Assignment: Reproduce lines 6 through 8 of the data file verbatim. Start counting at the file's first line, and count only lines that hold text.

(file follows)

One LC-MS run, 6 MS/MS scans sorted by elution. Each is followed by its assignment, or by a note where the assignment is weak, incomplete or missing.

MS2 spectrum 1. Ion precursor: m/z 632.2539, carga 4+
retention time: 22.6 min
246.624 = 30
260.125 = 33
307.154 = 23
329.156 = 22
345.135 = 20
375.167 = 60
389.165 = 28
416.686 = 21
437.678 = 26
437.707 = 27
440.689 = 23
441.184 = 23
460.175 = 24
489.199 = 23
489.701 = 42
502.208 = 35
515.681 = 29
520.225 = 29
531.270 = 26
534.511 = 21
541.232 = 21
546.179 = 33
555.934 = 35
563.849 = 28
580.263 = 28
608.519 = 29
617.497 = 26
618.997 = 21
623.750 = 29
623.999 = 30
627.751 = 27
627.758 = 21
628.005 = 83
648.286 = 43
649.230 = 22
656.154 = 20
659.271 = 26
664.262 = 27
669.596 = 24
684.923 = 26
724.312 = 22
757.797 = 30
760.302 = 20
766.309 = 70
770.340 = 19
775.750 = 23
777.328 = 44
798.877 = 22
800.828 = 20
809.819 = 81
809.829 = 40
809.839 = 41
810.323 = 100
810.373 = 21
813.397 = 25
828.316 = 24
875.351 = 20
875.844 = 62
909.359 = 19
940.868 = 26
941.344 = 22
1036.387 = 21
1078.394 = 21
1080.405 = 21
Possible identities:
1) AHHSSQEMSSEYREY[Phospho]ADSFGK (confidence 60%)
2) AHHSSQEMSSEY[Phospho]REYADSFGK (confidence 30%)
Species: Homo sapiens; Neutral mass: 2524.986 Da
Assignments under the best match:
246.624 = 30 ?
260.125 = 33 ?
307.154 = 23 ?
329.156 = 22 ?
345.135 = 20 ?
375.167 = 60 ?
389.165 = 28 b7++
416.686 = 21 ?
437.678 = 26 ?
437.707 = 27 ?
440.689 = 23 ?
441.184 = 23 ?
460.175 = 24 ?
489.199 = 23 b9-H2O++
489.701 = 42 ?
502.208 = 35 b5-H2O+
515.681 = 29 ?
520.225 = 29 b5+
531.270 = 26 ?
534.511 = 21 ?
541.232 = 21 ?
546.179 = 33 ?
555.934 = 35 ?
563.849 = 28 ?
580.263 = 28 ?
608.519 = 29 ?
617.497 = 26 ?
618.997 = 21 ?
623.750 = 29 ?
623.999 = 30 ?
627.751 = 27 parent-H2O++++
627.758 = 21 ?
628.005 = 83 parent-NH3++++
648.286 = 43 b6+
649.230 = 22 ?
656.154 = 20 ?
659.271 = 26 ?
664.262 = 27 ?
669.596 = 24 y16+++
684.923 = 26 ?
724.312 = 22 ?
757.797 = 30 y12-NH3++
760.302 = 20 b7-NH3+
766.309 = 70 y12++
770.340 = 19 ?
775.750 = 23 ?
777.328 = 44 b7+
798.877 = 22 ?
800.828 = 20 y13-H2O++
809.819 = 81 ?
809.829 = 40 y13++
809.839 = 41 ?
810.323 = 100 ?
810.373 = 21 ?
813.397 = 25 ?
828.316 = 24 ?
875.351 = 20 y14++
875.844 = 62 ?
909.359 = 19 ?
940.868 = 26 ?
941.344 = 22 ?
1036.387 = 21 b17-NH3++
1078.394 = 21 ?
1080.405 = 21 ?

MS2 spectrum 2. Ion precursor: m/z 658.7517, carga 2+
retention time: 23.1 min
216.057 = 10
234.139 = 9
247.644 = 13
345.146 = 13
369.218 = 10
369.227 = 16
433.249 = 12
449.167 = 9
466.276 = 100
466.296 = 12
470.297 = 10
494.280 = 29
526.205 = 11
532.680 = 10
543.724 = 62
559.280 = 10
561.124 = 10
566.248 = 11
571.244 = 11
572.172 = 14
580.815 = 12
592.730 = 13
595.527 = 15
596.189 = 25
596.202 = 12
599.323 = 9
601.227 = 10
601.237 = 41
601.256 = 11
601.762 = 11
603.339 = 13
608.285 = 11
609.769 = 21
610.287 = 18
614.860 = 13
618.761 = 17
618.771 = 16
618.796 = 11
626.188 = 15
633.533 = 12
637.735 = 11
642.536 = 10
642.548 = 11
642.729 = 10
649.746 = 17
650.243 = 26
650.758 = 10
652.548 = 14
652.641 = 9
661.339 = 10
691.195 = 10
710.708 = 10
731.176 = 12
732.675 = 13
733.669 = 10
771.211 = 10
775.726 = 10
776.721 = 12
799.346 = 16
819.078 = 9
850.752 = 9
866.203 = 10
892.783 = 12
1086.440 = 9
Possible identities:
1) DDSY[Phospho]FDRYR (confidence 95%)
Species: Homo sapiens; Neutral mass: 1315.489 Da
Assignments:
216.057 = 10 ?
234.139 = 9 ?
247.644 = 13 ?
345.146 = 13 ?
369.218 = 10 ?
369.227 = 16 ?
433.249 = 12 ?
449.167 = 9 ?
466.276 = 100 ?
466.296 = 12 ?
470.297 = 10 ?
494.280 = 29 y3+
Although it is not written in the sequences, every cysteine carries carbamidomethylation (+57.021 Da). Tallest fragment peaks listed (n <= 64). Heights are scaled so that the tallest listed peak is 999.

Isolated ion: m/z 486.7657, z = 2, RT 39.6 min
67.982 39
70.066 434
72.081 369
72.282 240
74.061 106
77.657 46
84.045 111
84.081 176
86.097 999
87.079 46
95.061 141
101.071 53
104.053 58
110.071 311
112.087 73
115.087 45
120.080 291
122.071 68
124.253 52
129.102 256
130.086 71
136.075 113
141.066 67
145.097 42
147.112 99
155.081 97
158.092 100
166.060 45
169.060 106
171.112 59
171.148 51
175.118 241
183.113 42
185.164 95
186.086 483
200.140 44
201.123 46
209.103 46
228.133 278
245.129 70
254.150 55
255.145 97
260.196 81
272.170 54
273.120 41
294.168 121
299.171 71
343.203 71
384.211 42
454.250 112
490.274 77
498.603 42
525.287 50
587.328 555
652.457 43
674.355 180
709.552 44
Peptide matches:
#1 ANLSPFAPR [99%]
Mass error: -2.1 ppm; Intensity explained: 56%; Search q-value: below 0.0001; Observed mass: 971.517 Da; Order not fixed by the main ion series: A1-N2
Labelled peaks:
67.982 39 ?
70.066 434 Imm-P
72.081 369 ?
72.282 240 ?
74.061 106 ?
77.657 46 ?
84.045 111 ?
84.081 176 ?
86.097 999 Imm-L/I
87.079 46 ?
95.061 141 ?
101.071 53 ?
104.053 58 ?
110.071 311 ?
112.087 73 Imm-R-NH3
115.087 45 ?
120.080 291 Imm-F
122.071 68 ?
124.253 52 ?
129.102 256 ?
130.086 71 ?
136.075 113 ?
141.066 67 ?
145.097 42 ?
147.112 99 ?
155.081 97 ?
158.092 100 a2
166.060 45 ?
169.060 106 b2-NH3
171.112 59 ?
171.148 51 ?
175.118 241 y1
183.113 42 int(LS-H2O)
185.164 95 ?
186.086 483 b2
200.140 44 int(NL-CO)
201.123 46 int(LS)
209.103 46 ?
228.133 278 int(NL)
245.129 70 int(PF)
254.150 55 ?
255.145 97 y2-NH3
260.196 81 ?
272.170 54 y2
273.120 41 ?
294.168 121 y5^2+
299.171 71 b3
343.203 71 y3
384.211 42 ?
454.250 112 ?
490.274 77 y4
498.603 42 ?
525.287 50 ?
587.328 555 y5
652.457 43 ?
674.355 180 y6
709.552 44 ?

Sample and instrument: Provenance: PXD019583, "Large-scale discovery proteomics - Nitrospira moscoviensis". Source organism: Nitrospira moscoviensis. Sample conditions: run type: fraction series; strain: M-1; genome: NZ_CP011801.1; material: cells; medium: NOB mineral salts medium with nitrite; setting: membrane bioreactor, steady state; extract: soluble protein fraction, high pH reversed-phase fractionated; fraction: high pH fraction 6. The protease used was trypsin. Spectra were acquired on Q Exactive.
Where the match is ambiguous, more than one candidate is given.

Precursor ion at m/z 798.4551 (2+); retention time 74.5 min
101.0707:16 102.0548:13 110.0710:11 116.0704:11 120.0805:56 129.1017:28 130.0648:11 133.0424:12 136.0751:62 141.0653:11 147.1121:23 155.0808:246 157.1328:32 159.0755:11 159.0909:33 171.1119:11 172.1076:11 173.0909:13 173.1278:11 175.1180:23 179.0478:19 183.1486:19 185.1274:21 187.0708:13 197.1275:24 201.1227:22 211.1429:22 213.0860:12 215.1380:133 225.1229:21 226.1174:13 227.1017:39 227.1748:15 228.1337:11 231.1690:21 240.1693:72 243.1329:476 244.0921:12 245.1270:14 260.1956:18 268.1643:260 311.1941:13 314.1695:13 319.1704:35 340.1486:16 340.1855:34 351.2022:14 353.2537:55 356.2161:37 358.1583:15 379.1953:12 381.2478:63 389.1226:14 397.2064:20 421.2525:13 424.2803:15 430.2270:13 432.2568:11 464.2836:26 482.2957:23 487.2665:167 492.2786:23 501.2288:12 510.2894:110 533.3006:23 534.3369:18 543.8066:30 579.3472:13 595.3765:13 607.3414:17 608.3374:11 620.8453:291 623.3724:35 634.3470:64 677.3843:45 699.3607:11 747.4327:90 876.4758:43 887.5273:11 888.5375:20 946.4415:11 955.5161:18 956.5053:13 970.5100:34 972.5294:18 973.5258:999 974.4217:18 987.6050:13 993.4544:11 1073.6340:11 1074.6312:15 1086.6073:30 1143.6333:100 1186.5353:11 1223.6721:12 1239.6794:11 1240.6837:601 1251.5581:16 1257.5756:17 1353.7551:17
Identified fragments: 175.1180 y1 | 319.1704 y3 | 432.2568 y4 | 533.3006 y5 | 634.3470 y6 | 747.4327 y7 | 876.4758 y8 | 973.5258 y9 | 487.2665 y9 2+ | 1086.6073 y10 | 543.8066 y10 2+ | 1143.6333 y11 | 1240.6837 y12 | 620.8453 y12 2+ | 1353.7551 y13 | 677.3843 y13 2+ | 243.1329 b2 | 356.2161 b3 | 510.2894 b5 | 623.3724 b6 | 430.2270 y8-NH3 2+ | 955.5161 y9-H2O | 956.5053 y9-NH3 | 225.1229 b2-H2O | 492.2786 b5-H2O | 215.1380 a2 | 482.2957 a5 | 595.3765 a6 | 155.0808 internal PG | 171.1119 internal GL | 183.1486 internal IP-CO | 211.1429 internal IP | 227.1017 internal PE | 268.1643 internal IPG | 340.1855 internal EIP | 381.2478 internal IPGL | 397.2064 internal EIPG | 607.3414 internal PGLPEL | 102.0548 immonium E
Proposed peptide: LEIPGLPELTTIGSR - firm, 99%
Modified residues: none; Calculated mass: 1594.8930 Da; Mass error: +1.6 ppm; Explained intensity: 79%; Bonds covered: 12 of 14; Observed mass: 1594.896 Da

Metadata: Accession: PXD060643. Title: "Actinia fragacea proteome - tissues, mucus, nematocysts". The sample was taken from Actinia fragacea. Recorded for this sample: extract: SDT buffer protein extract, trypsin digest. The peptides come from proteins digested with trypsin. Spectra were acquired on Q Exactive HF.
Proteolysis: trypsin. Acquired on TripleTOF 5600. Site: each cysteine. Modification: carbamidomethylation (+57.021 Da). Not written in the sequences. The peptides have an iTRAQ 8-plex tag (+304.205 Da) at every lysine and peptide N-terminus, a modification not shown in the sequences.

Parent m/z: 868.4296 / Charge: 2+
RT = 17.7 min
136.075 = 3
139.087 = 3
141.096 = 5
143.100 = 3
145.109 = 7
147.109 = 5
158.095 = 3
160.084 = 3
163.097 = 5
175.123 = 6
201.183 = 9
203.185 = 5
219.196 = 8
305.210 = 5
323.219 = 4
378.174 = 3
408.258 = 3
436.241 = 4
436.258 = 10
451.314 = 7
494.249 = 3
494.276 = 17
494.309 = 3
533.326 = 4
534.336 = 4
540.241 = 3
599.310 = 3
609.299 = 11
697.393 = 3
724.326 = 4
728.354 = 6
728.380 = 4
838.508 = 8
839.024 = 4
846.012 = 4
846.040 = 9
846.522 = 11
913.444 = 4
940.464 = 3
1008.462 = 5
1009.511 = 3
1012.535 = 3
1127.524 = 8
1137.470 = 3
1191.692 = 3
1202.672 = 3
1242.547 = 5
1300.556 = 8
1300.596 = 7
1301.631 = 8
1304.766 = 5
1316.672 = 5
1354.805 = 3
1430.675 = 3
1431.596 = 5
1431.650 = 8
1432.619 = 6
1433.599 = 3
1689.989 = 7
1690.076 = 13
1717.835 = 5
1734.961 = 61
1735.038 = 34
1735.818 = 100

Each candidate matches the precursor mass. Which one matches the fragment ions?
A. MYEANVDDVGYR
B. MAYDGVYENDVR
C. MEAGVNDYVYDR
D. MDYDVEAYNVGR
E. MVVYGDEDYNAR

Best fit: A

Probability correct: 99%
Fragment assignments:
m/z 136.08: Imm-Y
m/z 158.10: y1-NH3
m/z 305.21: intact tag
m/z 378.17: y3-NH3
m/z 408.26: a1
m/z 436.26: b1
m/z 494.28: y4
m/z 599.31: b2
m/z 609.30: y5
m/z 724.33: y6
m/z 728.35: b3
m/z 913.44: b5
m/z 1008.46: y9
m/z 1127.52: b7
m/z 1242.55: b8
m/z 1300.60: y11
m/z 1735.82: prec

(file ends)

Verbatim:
307.154 = 23
329.156 = 22
345.135 = 20